I angle my upper body forward from my reclined seat back,
To gaze through three panes of a frosty porthole,
To view a blanket of lights on darkened earth.
But they're below me, I'm distanced.
I'm thirty thousand feet in the air.
Incandescent highways splinter and mend like aimless root networks,
Funneling wingless fireflies like worker ants. And I, here,
Hoping your luminescence is, too, wandering to your hive or elsewhere,
Hoping against hope that you notice me in transit.
Though I'm thirty thousand feet from anyone else.
At least, but likely closer to the distance between our moon and sun,
Hurdling through galaxies at the speed of super-sound,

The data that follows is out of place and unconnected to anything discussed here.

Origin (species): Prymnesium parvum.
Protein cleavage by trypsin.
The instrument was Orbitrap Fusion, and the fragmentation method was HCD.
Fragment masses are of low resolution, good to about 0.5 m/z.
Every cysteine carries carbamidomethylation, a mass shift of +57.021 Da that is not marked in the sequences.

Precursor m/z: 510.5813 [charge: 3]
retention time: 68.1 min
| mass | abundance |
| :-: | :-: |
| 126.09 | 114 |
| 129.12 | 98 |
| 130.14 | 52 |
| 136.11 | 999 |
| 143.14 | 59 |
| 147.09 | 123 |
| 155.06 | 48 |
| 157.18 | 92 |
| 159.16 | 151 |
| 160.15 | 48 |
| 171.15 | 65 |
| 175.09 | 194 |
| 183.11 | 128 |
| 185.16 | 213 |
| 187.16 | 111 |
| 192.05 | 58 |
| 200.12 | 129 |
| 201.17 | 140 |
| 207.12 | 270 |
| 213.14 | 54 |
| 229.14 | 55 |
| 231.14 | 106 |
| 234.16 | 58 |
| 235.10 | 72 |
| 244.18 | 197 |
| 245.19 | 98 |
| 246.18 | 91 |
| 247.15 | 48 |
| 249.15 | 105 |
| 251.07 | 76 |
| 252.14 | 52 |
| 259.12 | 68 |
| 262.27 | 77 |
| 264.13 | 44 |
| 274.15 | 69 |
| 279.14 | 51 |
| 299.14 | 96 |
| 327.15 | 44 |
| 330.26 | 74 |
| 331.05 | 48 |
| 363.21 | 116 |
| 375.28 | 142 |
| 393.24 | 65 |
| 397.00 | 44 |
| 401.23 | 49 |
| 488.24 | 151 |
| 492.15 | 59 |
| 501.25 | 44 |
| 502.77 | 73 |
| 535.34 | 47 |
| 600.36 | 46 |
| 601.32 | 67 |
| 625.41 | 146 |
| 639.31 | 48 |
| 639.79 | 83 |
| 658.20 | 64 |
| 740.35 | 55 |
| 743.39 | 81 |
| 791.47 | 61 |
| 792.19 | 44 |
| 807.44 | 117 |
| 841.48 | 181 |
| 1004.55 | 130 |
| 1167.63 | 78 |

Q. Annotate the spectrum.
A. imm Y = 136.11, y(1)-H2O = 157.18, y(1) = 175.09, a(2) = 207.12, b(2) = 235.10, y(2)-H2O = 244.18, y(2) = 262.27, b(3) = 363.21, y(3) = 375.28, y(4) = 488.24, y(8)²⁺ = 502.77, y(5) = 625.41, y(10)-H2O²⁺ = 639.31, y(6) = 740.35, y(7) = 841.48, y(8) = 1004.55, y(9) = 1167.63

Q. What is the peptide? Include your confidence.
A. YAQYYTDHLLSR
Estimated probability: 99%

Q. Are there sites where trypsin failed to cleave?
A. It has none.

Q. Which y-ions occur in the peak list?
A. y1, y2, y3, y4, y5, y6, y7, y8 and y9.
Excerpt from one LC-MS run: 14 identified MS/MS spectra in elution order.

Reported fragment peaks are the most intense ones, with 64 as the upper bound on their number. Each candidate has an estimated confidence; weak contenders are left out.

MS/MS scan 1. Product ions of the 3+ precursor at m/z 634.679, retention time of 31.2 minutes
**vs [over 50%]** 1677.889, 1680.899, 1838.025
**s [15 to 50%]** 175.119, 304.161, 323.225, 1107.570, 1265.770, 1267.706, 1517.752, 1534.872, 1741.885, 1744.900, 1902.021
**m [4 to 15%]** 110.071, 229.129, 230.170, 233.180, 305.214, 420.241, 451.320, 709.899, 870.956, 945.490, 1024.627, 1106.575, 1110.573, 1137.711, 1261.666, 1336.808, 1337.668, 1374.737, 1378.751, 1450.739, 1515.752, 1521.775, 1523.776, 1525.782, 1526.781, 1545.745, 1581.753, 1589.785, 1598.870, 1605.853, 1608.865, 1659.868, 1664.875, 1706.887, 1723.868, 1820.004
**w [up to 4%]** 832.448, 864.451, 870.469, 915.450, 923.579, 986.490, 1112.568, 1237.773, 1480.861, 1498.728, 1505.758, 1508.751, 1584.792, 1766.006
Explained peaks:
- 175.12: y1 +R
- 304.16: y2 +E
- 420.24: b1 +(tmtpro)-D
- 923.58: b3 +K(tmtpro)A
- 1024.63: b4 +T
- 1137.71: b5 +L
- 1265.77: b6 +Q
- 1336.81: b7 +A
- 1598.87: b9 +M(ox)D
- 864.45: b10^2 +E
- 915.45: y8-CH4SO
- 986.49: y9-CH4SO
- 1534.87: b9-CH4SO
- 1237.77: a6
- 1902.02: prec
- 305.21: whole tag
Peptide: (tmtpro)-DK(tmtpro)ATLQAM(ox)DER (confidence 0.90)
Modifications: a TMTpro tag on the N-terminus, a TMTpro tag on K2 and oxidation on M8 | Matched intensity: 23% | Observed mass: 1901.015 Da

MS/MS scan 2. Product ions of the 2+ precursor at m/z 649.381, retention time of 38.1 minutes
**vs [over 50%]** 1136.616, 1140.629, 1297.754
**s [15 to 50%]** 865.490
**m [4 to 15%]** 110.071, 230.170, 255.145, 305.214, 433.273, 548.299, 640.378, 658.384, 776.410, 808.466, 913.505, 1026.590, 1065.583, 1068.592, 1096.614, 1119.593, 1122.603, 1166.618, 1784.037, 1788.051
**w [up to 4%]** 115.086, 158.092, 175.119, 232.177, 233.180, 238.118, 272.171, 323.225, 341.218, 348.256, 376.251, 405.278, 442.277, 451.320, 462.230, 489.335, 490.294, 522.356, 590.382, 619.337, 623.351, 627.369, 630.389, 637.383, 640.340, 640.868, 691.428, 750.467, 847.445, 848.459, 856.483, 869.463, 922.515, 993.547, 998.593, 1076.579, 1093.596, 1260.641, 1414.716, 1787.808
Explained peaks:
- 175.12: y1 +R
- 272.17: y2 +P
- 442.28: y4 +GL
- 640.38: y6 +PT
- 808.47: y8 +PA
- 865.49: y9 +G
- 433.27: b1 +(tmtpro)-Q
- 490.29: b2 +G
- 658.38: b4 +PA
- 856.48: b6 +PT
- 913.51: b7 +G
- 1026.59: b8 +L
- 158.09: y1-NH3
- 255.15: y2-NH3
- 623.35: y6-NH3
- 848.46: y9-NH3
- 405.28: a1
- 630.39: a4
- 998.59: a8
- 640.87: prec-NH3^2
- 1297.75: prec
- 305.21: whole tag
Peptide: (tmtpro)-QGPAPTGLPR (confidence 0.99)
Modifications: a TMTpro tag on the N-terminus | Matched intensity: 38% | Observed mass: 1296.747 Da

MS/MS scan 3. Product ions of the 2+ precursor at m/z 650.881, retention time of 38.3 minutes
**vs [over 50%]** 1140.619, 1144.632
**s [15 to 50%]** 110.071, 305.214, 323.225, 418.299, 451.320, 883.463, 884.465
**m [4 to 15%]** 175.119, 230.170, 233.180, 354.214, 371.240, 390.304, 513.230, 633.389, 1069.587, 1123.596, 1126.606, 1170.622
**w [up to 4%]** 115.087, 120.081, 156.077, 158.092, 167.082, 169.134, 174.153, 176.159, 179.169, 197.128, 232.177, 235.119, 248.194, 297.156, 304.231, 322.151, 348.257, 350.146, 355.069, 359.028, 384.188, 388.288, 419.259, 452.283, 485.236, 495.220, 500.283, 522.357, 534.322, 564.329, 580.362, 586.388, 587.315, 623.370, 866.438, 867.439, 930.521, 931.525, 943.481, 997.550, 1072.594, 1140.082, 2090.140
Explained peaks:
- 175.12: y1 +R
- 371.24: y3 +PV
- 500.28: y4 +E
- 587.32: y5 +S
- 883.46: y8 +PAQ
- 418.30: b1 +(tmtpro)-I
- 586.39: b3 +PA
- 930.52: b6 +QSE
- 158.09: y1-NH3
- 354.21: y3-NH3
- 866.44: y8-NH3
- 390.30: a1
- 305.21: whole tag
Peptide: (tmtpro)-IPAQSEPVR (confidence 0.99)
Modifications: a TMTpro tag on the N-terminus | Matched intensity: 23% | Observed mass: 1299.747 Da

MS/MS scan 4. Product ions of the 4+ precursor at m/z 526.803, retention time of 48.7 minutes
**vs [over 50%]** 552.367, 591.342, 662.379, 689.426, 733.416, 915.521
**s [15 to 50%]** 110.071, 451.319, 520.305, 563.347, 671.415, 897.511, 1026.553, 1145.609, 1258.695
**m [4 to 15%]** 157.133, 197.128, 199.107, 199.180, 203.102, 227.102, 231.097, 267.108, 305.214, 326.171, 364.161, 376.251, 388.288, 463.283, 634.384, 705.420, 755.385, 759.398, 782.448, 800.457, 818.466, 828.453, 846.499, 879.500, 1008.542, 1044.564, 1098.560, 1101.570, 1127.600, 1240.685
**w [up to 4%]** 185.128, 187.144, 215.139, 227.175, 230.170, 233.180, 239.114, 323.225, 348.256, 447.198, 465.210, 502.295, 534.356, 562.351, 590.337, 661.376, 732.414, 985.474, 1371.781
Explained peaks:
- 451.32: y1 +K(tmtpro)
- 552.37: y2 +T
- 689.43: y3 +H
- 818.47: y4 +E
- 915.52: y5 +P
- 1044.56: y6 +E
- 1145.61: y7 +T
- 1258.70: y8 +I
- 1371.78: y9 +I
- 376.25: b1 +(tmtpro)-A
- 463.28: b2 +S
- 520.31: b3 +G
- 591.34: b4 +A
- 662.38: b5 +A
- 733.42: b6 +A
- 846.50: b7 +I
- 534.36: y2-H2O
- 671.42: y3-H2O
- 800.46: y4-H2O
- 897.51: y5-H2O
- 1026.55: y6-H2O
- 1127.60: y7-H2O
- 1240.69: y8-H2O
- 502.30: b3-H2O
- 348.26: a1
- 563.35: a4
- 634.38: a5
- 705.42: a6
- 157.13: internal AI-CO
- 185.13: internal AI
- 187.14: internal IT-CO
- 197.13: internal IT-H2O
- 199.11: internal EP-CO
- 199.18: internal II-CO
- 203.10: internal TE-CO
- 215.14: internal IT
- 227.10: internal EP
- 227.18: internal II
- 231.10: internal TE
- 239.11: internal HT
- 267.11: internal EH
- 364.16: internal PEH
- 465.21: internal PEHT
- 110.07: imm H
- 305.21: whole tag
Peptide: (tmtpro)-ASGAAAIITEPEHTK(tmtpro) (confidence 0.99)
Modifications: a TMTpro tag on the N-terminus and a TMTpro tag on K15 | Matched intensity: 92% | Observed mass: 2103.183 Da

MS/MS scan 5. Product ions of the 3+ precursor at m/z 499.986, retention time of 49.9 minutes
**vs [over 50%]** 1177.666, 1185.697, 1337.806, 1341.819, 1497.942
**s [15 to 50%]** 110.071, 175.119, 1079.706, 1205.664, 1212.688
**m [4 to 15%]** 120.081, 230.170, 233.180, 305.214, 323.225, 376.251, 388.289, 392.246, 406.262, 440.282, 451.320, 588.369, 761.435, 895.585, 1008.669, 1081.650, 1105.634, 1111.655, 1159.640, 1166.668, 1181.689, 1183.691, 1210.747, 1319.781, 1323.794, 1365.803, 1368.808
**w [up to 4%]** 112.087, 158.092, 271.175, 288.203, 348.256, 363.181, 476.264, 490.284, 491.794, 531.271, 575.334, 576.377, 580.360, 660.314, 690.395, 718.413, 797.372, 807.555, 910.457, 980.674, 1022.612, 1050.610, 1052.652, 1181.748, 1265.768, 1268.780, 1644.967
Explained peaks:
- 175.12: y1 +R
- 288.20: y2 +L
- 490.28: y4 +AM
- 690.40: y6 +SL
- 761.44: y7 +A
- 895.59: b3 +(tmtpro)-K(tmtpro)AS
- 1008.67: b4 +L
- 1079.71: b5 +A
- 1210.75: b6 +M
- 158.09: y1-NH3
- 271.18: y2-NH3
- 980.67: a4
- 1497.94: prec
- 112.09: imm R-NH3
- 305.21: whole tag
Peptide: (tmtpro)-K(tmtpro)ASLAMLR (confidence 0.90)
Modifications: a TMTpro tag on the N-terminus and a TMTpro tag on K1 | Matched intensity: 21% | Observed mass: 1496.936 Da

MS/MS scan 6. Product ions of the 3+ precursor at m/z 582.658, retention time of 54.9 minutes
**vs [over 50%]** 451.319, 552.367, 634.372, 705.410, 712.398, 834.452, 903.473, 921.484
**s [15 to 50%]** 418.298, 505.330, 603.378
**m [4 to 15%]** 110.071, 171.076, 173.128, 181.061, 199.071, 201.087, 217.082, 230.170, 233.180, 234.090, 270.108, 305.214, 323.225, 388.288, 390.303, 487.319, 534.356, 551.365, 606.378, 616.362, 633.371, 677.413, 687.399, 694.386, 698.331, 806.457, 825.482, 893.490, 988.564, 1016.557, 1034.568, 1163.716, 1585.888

Sure that even at the end of space, past comets and nebulase,
That even if I get turned around,
I'm thirty thousand feet from anyone else.
As the lights ebb and dim from outside my window panes,
Gradually giving way to blackened earthly landmass,
I will recline my seat slightly and rest my eyes,
Hoping the steady burn of the plane's fog lights guides you,
Thirty thousand feet closer to where you need to be.